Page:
I write this from the city of Kampala.
As I write I’m hearing some nice live saxophone music. It’s so relaxing!
Kampala is a nice city where one can find a variety of cafe’s, restaurants, shops and malls. I know nothing of golf but there appears to be a really nice golf course here too. I don’t have my own vehicle as yet so I take a 6 hour bus trip down to Kampala from Gulu and then to get around Kampala there’s always private hires, taxis and boda-bodas. The taxis (minivans) are the most economical but the bodas are faster and you can always negotiate the price. Bodas seem to be my choice in transportation. Besides there’s nothing like a boda-boda ride in the center of Kampala to get the adrenalin flowing.
Getting a Work Permit
These last few months have found me spending a lot of time travelling back and forth from Gulu to Kampala as I pursue my work permit application. This is a process I started last May and a process that I’ve been told should take about 45 days. It is now 11 months later and I am still waiting. It has been a long and involved process and the events and bureaucracy that have transpired makes for a very long story. I’ll spare you the details.
My permit though has been approved and I paid the required annually fee a couple of weeks ago but ran into a “bureaucratic snag” when I submitted my passport. Praise the Lord as this has now been cleared up. This is something that could have been a major problem. I am now back in Kampala hoping to pick up the actual permit. It’s being printed I’m told and I hope to have it within the next day or two. Immigration has my passport so I’m not going far.
Tegot-a too Village Project
Work continues with the Tegot village project. We spent several weeks at the beginning of the year defining the program on paper.
After several group meetings and discussions..lots of discussions…we have defined the project’s objectives, determined membership requirements and established some rules and regulations in relationship to the project funds.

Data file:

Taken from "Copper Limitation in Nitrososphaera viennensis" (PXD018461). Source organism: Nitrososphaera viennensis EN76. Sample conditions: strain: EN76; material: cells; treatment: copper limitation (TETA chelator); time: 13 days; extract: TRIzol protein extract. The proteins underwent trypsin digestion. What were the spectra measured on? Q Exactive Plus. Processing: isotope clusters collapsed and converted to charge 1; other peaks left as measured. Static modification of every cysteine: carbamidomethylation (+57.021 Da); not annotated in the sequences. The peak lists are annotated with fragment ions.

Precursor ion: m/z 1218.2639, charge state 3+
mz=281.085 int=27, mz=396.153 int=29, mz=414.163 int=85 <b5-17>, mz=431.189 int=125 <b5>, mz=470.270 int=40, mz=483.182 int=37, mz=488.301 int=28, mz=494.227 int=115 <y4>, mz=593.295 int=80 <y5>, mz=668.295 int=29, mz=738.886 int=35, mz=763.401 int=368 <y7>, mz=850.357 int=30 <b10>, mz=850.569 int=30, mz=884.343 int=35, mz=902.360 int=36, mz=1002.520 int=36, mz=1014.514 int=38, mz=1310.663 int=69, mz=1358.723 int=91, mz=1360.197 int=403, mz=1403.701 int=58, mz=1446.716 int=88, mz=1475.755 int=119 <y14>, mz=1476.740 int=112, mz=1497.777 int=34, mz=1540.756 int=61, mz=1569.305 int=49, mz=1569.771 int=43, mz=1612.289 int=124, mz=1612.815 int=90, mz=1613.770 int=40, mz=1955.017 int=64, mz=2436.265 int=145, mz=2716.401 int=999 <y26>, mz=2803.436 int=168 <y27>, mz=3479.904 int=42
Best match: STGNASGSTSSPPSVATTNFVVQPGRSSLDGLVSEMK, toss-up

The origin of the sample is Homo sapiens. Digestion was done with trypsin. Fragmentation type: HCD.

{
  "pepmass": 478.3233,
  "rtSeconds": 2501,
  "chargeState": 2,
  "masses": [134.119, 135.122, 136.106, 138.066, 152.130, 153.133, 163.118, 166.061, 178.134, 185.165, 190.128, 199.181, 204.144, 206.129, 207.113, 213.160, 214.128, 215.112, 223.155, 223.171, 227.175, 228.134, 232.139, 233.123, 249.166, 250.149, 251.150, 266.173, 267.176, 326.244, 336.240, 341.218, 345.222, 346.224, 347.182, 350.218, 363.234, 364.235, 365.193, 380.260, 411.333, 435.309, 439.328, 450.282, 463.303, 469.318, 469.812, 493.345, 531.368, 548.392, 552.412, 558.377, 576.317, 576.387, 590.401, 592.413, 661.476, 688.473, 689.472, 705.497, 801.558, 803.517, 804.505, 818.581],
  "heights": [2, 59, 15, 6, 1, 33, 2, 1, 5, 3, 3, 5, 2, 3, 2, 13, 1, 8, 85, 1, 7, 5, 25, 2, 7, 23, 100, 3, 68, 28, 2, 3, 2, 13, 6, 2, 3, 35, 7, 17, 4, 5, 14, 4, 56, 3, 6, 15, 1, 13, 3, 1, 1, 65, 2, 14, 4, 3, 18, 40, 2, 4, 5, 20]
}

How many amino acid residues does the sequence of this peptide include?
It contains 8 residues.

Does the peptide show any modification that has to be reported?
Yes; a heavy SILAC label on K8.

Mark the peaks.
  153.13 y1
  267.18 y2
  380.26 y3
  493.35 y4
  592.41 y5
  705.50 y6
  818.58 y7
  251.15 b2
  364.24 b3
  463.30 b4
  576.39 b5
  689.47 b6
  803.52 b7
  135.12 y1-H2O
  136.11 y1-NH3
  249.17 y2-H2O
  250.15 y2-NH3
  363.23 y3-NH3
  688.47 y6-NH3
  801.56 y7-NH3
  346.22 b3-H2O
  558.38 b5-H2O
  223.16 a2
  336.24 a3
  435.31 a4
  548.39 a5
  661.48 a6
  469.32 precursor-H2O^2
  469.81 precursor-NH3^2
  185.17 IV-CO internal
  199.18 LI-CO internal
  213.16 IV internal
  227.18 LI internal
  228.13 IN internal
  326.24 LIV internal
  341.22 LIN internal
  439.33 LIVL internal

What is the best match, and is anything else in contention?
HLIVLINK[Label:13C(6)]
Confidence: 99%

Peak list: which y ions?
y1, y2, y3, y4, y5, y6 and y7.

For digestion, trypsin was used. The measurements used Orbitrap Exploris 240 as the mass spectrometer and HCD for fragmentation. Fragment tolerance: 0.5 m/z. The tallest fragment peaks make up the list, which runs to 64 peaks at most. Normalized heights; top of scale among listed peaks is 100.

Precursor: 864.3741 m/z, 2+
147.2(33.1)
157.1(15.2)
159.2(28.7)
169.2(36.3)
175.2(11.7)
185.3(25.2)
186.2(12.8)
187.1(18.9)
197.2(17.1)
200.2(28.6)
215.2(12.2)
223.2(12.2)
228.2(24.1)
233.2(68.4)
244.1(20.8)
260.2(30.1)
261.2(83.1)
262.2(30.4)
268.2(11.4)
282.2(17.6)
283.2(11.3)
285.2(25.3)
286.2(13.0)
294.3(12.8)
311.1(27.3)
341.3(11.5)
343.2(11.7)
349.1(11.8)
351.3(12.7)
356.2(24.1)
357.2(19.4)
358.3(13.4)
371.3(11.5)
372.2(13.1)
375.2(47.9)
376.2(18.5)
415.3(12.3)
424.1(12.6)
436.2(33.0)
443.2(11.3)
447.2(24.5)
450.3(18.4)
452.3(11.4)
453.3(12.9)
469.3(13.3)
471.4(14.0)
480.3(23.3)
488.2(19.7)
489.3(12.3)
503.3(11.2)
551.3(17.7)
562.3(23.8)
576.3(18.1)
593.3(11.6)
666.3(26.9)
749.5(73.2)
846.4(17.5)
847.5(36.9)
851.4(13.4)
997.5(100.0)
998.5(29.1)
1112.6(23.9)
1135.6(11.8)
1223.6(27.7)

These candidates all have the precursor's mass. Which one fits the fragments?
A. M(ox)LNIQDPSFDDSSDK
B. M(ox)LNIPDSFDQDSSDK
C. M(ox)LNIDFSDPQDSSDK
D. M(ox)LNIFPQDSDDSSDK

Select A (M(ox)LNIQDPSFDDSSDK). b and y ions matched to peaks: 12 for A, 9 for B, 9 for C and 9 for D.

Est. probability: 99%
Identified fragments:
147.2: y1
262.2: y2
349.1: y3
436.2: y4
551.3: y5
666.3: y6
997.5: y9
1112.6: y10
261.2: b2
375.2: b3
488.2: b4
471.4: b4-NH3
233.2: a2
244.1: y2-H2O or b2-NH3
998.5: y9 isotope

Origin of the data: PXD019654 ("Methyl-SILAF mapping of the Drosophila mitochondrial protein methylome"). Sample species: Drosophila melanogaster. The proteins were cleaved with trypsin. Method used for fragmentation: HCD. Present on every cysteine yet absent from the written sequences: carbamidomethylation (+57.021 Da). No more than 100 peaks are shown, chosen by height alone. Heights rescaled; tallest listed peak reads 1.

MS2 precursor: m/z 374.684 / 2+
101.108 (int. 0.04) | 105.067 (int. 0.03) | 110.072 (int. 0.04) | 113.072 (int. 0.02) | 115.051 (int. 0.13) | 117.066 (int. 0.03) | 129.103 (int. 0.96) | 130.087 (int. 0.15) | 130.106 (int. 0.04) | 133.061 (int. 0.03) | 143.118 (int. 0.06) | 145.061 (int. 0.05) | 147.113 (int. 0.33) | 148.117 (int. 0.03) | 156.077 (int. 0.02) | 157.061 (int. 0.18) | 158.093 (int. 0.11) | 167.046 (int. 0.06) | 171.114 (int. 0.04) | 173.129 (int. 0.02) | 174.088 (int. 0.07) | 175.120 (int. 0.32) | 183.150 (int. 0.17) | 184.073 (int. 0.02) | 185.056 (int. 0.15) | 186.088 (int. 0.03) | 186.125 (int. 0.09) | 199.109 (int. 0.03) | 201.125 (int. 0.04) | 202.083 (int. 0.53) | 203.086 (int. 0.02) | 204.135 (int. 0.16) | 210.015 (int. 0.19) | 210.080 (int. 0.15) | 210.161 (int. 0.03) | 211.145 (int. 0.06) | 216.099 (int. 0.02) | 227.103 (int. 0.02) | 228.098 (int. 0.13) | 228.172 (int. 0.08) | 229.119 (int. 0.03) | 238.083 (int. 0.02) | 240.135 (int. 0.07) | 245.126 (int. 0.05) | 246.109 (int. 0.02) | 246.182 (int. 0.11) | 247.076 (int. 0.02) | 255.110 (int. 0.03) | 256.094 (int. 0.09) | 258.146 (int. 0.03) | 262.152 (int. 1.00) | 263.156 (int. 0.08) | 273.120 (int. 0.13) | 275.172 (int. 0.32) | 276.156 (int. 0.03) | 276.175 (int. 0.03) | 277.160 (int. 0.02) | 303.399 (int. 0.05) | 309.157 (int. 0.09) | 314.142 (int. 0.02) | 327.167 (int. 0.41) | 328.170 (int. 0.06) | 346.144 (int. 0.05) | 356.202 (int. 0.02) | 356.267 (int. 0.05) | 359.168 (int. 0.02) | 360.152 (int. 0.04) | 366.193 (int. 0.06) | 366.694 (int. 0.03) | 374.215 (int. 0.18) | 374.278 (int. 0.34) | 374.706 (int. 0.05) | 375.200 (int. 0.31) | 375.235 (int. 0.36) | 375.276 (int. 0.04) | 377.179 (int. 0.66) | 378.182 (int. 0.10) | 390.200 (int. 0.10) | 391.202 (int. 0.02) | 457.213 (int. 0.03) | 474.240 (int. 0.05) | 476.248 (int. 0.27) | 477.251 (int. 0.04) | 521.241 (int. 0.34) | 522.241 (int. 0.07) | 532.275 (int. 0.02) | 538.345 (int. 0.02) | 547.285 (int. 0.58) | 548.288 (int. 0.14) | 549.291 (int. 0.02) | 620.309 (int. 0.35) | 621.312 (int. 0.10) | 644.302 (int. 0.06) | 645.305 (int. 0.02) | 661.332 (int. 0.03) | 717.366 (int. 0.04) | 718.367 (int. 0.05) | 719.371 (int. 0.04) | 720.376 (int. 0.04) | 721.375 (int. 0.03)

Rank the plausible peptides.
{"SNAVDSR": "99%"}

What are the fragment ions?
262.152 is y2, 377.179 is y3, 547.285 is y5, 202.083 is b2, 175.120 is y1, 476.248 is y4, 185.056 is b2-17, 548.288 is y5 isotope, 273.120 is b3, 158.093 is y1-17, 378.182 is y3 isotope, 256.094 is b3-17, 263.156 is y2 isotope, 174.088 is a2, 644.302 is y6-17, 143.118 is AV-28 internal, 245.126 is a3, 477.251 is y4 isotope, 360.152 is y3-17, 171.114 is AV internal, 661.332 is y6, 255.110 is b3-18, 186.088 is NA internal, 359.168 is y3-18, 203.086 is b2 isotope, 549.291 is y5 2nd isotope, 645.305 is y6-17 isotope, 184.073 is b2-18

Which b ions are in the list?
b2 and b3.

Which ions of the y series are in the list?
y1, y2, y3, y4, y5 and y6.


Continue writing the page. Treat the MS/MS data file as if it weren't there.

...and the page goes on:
The goal is to eventually see this project become self-sustaintable and managed solely by the women members. We still have a way to go but we are making progress.
Members have elected project leaders, treasurers and signatories and we have set up rules on how project funds would be used and how each member will share in profits of sold quilts.
Ladies are starting to benefit
We have also established “microfinance” loans through project funds. These are small loans that once a member has met eligibility they will be able to apply for one and use it towards paying school fees, medical cost, home repairs and for farming/agricultural needs. This is the part that took a lot of discussion and debate but members are now in the process of applying for a loan.
The way we have constructed the loans is that 50% of the interest repaid will go to a member’s individual savings account and the other half to the project’s account. In addition to loan interest, a percentage of the profit a member may earn from a sale will also go into their savings account. In everything that I have learned about microfinance loans it is always stressed the importance of encouraging a woman to save.
Training to train
I have asked the project trainers to travel to my home for additional training, a distant of about 20k plus or 12 to 15 miles, so thought it beneficial to purchase “Project” bicycles.
Since the trainers have to attend both weekly meetings and may live some distance from where we meet, plus are responsible for transporting the supplies to the meetings, the bicycles will be a great assistance to them.
We are always getting requests from women in other villages to bring the project to them so my hope is that one day these trainers will be proficient enough to travel to other villages and train these women.